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22 April 2021, Gateway House

Siemens, Kalwa: Successful brownfield transformation

The 50-year-old Siemens facility in Kalwa adopted the Internet of Things, cloud and digital twin technologies to transform itself digitally and optimise manufacturing processes. It led to a 20% increase in productivity, and has made its product competitive with its German counterpart.

Fellow, Indian Navy Studies Programme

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1. Introduction

Siemens India, a subsidiary of Germany’s Siemens AG has been operating in India for over 150 years. It has 23,000 employees, annual revenues of $1.5 billion, 22 factories, eight centres of competence and 11 R&D centres in India. Over the past few years, Siemens AG has been diversifying from conventional engineering products and services, to becoming a total technology and digital solution provider across all its verticals. Siemens is also amongst the top 10 software companies in the world. By the year 2030, Siemens aims to manufacture all green products as part of its global vision and focus in three core areas/ functions – electrification, automation and digitisation.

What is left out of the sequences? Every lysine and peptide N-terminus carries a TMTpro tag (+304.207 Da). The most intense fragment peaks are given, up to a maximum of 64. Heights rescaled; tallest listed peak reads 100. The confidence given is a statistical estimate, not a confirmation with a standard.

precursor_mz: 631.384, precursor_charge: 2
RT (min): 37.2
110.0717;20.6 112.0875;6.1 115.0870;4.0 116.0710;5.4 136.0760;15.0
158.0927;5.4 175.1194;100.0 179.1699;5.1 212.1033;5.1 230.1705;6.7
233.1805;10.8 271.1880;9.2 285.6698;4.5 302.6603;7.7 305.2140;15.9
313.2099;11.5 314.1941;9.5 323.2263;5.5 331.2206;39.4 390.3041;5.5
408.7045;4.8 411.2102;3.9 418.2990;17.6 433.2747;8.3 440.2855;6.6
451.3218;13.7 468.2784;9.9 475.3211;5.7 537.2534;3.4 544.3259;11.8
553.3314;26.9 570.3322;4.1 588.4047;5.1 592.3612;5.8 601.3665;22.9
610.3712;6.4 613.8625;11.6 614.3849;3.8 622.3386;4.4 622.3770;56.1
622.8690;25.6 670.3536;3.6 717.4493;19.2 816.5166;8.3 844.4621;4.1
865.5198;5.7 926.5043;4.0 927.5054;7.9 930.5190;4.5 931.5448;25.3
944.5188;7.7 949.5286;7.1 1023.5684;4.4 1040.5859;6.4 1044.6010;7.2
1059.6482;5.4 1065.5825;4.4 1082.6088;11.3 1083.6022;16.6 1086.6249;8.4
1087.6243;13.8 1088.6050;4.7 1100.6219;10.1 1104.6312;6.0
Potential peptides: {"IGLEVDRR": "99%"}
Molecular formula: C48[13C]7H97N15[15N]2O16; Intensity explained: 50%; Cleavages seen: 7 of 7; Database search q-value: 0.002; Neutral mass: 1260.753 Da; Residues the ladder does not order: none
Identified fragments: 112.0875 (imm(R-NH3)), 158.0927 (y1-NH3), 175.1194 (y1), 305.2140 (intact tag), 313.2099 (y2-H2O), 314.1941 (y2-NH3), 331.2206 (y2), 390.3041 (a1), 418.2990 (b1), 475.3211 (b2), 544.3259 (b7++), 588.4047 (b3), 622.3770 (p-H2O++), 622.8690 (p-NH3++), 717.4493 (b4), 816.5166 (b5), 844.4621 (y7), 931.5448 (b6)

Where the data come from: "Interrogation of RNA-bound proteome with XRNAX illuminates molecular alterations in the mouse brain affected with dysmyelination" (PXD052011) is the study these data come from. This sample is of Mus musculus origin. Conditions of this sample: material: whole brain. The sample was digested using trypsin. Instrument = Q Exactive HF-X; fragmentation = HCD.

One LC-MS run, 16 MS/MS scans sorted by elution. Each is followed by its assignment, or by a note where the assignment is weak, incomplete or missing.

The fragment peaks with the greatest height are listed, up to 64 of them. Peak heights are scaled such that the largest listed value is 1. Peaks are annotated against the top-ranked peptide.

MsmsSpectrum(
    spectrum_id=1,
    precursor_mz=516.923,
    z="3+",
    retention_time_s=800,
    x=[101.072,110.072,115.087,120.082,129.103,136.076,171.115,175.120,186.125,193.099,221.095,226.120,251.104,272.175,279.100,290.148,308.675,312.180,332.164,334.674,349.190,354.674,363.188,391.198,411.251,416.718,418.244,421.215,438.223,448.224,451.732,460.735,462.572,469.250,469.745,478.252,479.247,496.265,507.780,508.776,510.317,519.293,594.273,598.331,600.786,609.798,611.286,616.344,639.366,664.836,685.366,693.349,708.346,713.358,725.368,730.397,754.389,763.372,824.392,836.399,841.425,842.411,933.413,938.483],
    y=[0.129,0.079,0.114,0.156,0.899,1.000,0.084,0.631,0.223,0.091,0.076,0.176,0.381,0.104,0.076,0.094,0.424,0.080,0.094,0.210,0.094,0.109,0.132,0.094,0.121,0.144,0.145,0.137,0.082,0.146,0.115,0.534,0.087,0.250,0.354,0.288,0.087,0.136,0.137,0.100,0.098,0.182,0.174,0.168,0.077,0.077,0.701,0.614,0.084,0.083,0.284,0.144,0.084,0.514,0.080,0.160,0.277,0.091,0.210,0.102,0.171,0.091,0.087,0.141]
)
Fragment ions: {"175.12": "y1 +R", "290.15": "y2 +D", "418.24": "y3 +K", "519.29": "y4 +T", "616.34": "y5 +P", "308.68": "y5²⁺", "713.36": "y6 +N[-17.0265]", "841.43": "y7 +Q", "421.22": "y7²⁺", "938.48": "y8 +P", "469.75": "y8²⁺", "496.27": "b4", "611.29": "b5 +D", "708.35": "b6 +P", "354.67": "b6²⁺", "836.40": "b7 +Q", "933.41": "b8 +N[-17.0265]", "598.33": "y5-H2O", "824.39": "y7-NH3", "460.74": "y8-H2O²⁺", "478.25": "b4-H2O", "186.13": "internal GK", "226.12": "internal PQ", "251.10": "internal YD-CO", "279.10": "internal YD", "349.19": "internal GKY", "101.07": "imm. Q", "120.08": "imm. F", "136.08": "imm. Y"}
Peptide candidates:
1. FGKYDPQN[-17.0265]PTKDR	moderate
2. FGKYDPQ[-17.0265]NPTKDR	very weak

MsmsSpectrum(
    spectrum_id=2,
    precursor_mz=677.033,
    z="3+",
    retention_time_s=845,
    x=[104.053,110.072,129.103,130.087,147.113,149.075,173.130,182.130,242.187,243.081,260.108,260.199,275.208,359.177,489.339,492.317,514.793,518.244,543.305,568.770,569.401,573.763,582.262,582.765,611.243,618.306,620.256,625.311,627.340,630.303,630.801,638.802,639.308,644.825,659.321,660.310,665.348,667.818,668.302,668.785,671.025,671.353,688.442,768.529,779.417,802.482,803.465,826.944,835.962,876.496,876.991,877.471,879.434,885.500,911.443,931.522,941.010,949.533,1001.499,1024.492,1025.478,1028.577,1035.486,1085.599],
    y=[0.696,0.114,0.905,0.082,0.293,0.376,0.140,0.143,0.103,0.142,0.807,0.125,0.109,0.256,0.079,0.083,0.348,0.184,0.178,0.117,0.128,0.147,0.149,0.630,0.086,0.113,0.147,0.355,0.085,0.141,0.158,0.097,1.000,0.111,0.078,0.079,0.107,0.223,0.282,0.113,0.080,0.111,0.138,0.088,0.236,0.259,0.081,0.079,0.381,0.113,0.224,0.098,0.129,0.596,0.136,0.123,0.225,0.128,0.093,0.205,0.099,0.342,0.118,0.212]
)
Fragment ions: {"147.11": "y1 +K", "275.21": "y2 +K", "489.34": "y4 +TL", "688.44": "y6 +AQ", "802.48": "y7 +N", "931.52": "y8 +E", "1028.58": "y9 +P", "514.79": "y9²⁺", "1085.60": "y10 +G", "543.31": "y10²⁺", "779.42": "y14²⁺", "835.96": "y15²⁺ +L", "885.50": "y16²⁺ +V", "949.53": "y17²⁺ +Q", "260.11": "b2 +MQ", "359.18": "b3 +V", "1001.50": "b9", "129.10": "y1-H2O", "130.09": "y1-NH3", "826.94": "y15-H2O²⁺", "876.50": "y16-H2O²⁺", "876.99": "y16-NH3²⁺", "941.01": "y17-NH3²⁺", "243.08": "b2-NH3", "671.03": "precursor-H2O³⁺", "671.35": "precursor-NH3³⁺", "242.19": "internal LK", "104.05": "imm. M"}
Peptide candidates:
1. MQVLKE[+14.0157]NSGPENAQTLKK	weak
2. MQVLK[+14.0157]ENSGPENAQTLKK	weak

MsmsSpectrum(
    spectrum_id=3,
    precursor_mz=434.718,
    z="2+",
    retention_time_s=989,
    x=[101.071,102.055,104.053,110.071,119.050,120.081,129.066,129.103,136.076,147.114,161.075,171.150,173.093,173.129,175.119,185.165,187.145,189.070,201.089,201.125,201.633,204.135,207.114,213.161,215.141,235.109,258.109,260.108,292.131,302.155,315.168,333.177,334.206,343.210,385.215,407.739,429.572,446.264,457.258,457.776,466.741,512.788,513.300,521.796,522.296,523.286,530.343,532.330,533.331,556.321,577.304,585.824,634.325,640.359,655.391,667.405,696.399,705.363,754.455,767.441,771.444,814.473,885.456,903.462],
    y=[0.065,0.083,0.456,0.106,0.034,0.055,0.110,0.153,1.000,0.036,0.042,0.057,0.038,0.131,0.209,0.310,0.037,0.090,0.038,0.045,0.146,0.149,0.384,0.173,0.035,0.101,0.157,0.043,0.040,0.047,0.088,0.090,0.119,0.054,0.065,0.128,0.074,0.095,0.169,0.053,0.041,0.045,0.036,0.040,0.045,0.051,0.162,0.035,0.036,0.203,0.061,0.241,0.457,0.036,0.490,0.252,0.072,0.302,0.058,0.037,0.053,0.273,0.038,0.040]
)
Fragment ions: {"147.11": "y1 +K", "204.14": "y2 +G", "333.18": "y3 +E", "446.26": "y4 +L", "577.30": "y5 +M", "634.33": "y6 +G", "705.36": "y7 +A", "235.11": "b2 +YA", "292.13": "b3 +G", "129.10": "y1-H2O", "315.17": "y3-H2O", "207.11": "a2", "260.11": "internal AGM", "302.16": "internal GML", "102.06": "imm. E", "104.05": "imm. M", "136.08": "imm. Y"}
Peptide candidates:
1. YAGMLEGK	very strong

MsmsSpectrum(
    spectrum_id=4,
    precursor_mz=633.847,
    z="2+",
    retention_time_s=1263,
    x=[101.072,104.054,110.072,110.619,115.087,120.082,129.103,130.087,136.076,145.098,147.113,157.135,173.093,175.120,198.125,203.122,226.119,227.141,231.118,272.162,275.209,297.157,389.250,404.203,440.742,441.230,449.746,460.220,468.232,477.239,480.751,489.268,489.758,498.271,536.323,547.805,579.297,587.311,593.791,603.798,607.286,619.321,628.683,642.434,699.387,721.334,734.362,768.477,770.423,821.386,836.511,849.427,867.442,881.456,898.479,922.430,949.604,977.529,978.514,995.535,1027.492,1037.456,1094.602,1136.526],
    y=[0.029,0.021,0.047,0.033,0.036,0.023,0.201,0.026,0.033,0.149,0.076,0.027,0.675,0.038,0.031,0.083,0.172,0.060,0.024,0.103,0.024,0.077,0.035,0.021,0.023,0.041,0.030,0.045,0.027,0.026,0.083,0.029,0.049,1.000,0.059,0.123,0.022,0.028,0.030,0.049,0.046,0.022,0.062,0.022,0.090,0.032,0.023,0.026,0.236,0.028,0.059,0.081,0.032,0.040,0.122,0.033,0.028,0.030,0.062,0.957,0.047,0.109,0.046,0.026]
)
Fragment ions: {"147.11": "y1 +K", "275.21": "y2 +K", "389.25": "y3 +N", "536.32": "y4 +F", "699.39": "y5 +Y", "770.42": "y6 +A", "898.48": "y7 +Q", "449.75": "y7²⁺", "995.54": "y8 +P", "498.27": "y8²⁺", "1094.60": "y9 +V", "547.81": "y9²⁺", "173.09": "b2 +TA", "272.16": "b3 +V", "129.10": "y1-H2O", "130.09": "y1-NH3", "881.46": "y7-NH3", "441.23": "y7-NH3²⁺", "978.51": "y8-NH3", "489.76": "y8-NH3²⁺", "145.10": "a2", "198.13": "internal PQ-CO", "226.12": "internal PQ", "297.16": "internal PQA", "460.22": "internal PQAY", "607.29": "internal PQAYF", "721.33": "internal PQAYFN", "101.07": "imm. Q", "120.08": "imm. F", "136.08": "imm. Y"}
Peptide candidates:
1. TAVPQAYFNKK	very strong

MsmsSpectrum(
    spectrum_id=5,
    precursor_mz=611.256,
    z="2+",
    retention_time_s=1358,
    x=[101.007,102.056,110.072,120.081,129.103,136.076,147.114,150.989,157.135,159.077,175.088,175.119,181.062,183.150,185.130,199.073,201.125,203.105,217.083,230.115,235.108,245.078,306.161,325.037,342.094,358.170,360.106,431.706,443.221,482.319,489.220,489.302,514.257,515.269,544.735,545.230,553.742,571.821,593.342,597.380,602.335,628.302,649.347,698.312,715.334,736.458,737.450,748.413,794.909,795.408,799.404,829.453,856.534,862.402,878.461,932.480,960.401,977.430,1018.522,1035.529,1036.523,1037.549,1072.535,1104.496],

The Siemens factory at Kalwa near Mumbai is an electrical/electronic manufacturing company. This over 50-year-old brownfield factory established in 1973, manufactures low voltage switchgears. Till 2017, it made 80 variants of switchgears on three separate production lines. With rapid improvements in design and technology, Siemens wanted to introduce new global products and variants to boost productivity in this Indian facility plant. Ideally, such capacity addition in a brownfield asset would have entailed substantial capital expenditure on upgradation and setting up new production lines.

This is a classic challenge not just for large multinationals, but one faced by many Indian SMEs that are typically brownfield and seek to strike a balance between possible productivity improvement and necessary capital infusion.

2. Transformation Philosophy

The Kalwa plant manufactured the earlier generations of low voltage switchgears, while the latest generation switchgears were imported from Germany for the Indian market. Siemens found it increasingly difficult to keep the product-competitive in India Local manufacturing of new gen switchgears was necessary and found resonance in the ‘Make in India’ initiative. The challenge was to match the quality of the German origin product and introduce additional variants to boost productivity.